So after some extreme disappointment in finding out that Microsoft won't license the DRM on the Linux platform for Netflix I ran some experiments to see what could be done and I've got some good news and some bad news.

     The Bad news first, Even using Moonlight you cannot run Netflix on a Linux based machine.

     The Good news, You can run Netflix on Linux inside of a Virtual Box running Windows XP.

     While this is not an Ideal solution it is very workable. You will need a moderately higher end PC. I would recommend nothing under a Dual Core processor and at least 2 Gig's of Physical Ram in your system. Sata II compatible hard drives wouldn't hurt either, but are probably not essential.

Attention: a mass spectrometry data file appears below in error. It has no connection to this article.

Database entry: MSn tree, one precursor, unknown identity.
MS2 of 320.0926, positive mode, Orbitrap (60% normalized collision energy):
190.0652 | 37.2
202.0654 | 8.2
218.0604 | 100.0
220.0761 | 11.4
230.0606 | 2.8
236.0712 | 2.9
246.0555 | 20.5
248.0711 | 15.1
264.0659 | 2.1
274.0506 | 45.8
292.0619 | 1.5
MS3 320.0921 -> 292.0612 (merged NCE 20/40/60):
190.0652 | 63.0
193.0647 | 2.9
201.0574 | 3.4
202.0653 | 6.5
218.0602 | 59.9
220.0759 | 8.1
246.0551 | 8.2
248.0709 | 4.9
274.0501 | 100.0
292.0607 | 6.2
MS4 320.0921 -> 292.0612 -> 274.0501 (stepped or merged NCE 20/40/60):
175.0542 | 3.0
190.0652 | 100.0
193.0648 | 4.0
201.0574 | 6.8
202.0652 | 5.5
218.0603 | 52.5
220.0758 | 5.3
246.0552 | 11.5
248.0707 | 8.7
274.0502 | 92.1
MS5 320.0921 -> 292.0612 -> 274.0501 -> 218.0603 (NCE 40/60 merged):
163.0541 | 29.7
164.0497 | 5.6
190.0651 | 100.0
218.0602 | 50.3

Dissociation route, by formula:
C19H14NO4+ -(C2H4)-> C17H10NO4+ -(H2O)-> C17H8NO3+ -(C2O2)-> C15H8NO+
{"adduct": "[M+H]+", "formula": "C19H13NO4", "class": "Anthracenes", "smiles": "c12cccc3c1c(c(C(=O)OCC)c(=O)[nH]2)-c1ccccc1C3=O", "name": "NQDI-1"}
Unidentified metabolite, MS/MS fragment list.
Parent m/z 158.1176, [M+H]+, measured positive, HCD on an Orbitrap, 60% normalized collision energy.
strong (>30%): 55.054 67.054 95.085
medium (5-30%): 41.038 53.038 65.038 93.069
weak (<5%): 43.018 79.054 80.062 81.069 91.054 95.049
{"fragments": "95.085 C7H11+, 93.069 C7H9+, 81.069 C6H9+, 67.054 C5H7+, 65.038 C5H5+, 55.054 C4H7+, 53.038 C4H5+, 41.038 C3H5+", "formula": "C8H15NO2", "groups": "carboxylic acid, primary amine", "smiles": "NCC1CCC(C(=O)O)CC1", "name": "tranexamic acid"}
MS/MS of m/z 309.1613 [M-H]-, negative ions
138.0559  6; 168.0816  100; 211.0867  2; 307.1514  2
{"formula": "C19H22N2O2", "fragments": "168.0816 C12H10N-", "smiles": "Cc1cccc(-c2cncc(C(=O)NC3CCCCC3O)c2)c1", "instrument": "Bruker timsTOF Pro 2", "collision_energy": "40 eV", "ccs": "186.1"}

Now I won't go into detail on how to install Virtual Box on Linux. The simple solution in Ubuntu is to simply go to the Software Center and Search for Virtual Box and install it. You could also go to Oracle's Web site http://www.virtualbox.org if you want the latest version, however Oracle's Version isn't strictly speaking Open Source. Both do work and are Free Downloads though.

     The one catch here for all of this though is that you will need an Available (meaning unused) copy of Windows XP in order to install in the Virtual Box Guest, but if you are moving to Linux as your main operating system then you probably should have a copy of Windows XP that is no longer being used on a Physical PC.

     Now that we have everything lined up, you can open the Virtual Box interface and click on the "New" button in the Upper Right hand corner of the App. Walk through the Setup Wizard to create a New Virtual Machine Guest and Create a New Blank Hard Drive for Windows XP installation. Give the Virtual Machine at least 512mb of Ram and 1 Gb if you have enough on your physical PC. Enable 2D and 3D acceleration for your VM if possible based on your physical hardware setup.